Pittsburgh’s workforce is changing. Students need to know about the jobs that are right for them by the time they graduate from high school. At the same time, experienced workers need to have access to information about transitioning to new fields and training for industries with more growth and opportunity.
With Future Jobs, WQED seeks to help job-seekers discover new, promising career options when they start their job search, as well as raise awareness about workforce development that is already underway, helping the economy grow as workers find fulfilling careers and thrive in the Pittsburgh region.
The project has thus far produced a documentary with a focus on trending jobs, aimed at middle and high school students, teachers, and parents. It tells the stories of young people who were inspired to explore and succeed in career opportunities they might not have originally considered. Although it aired on television, the main goal was to get it into classrooms throughout Western Pennsylvania. The school roll-out was set to begin in Fall 2019.
Each month, WQED releases new minute-long digital shorts focusing on specific jobs, encouraging young people to explore these fields, while driving them to resources on the WQED website. The videos are fast-paced, have a youthful appeal, and are easy to share on social media. They are also used as television interstitials.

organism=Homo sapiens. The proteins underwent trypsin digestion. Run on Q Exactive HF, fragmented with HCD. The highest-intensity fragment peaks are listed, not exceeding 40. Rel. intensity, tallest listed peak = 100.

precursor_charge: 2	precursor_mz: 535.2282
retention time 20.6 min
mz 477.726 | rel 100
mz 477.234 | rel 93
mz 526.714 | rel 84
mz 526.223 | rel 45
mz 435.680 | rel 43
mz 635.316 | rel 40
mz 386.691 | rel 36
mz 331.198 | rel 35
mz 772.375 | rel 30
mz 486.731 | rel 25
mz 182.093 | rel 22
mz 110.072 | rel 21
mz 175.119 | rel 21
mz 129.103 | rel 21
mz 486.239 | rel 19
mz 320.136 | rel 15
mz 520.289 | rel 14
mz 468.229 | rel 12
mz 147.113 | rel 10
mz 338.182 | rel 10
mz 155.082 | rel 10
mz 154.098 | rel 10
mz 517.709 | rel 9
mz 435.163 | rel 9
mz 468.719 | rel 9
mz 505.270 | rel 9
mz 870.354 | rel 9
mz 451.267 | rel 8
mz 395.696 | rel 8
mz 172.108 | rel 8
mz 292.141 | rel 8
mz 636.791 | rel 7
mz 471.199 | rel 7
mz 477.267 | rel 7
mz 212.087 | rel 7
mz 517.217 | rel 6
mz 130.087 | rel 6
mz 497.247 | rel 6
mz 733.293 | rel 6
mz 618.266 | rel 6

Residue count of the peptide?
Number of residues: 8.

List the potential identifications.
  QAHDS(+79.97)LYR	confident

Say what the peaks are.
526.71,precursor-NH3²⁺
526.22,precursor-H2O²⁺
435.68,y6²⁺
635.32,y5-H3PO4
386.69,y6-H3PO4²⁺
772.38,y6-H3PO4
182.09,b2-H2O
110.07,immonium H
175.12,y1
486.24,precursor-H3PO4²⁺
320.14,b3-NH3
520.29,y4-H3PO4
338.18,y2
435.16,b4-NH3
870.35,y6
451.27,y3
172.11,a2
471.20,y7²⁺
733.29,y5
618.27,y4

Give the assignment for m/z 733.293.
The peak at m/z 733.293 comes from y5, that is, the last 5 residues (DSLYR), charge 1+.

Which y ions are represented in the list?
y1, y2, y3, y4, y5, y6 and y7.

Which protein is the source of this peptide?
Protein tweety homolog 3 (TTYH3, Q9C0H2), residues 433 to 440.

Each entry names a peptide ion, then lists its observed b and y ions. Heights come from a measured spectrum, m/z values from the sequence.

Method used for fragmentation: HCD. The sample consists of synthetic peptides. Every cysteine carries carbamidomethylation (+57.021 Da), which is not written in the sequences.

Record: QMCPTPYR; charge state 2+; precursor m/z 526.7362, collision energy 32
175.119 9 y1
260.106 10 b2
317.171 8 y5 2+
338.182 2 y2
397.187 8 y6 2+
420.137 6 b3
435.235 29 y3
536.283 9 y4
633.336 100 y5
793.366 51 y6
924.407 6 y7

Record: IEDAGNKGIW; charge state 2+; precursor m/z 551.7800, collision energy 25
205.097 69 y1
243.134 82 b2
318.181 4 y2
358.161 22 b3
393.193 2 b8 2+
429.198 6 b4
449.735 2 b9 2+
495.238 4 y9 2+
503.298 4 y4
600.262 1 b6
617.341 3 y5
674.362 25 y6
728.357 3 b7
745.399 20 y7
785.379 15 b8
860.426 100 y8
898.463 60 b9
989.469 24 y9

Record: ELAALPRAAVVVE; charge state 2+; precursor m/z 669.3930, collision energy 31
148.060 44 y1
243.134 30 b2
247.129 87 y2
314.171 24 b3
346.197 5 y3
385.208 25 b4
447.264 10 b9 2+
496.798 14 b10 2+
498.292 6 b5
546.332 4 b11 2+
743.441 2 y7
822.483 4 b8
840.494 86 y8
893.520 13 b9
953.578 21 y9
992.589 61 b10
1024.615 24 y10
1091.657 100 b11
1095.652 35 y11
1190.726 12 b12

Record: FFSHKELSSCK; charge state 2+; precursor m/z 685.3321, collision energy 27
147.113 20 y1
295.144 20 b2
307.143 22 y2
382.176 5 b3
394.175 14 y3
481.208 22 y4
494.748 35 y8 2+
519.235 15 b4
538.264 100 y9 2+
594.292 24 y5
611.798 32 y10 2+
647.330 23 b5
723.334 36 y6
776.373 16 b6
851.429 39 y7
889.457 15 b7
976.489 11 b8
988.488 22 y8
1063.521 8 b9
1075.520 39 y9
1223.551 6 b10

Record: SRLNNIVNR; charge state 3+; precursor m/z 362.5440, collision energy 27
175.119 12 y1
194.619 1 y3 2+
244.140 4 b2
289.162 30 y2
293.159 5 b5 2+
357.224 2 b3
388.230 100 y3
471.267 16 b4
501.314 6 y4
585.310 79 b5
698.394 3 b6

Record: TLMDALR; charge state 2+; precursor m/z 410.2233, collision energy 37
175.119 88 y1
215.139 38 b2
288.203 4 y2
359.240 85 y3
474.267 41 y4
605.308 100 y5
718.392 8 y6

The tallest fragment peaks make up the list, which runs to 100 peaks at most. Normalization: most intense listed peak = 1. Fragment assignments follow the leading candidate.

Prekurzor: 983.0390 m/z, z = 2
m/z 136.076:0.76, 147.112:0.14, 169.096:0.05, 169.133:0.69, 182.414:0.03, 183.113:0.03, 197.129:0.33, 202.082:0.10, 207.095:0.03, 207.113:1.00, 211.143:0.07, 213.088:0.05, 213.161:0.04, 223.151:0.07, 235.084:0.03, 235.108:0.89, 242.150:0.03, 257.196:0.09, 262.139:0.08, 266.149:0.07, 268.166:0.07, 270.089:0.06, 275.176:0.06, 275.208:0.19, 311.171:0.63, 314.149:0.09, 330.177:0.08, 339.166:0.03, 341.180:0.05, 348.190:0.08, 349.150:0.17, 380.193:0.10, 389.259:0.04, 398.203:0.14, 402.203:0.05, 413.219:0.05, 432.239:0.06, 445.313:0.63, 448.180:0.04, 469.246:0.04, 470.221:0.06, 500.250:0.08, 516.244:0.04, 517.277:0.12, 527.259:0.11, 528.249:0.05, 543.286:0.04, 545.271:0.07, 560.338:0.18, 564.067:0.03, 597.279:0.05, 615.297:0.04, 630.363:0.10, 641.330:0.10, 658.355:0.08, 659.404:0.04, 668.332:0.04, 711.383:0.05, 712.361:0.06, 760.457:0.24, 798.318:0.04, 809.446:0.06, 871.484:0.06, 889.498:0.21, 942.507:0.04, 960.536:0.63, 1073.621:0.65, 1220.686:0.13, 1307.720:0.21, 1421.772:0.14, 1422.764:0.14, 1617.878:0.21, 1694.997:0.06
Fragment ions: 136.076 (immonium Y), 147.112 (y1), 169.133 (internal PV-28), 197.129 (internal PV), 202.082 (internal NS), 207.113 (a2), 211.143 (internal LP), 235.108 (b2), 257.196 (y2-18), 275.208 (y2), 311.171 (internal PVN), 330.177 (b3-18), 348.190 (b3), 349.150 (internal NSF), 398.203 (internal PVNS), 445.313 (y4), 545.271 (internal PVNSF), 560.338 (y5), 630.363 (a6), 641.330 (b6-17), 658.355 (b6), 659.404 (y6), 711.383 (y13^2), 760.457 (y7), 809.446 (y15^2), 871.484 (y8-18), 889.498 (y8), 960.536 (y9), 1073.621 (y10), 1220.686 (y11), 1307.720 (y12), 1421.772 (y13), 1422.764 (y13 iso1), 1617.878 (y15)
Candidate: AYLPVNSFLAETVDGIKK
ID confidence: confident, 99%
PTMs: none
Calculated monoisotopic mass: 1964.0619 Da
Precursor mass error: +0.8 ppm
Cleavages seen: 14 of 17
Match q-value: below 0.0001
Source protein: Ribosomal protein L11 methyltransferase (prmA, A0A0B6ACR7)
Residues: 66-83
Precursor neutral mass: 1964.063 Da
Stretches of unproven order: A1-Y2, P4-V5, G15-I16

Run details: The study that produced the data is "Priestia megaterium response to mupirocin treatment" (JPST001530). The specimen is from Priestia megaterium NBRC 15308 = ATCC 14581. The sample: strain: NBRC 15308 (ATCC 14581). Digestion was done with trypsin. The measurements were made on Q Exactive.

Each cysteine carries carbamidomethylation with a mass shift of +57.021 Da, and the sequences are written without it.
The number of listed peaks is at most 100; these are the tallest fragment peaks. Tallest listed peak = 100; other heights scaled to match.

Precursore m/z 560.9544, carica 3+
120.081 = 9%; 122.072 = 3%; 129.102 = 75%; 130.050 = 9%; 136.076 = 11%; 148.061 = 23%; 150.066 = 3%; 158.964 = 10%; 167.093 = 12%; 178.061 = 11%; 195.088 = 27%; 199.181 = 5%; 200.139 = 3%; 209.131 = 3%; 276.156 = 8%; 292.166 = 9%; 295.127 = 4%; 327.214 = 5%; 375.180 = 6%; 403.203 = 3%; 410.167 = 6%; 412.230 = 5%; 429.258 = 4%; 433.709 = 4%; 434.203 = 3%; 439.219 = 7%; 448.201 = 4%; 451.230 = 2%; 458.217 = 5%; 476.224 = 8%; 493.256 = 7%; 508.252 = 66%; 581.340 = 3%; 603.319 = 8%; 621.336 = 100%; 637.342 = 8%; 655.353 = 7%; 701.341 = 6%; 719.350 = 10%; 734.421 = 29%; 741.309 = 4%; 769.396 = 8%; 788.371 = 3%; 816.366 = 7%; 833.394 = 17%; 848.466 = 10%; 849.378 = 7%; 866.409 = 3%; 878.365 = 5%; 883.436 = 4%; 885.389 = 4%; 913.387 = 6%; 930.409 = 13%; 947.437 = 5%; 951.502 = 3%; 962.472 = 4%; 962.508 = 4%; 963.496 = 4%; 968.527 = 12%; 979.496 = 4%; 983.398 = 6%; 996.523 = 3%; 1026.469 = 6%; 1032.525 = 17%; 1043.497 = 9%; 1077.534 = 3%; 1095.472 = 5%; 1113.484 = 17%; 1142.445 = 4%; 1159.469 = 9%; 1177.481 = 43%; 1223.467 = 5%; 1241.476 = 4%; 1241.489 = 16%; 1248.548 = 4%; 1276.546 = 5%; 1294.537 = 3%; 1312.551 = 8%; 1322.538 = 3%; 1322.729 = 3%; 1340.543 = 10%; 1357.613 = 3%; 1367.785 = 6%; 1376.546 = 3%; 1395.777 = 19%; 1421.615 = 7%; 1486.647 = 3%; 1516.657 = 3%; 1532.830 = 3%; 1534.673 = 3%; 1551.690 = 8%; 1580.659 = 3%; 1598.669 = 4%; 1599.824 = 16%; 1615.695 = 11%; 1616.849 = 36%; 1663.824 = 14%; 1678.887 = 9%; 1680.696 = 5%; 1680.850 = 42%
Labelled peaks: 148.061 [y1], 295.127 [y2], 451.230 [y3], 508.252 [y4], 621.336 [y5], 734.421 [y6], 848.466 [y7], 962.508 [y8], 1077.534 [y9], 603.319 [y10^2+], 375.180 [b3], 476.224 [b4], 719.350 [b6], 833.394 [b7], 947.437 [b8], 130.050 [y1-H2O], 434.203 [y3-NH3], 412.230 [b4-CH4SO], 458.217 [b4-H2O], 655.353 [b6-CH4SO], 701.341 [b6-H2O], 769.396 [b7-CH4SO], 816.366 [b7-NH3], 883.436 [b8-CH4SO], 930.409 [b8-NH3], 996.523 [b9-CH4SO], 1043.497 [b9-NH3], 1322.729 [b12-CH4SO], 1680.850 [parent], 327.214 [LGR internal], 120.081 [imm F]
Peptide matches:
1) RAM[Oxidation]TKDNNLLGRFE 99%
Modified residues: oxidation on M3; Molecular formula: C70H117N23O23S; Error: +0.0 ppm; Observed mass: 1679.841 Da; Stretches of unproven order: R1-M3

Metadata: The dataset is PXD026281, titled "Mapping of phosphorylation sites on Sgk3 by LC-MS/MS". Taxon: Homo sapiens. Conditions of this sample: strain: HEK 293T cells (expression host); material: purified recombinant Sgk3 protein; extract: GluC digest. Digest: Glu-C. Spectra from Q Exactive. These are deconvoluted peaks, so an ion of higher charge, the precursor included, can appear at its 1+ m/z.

The project’s education team has hosted a job fair at the station, as well as screenings with discussion guides at local schools.
A second documentary on how changing technology is driving the jobs movement was scheduled for Fall 2019. Also slated for that same time was a discussion program focused on career opportunities. A third documentary on technology and careers in farming was scheduled for Fall 2020.
There has been great public interest in the project and the various questions it seeks to answer. Jobs and careers are important topics. Other stations could explore the career trends in their own markets and ask the following questions: What jobs are going unfilled because there aren’t competently trained people to fill them? What jobs are leaving the region? What changes in technology are bringing new opportunities? Suggestions for interested stations would be to appoint a project leader in content and to work closely with corporate support and/or a fundraising team.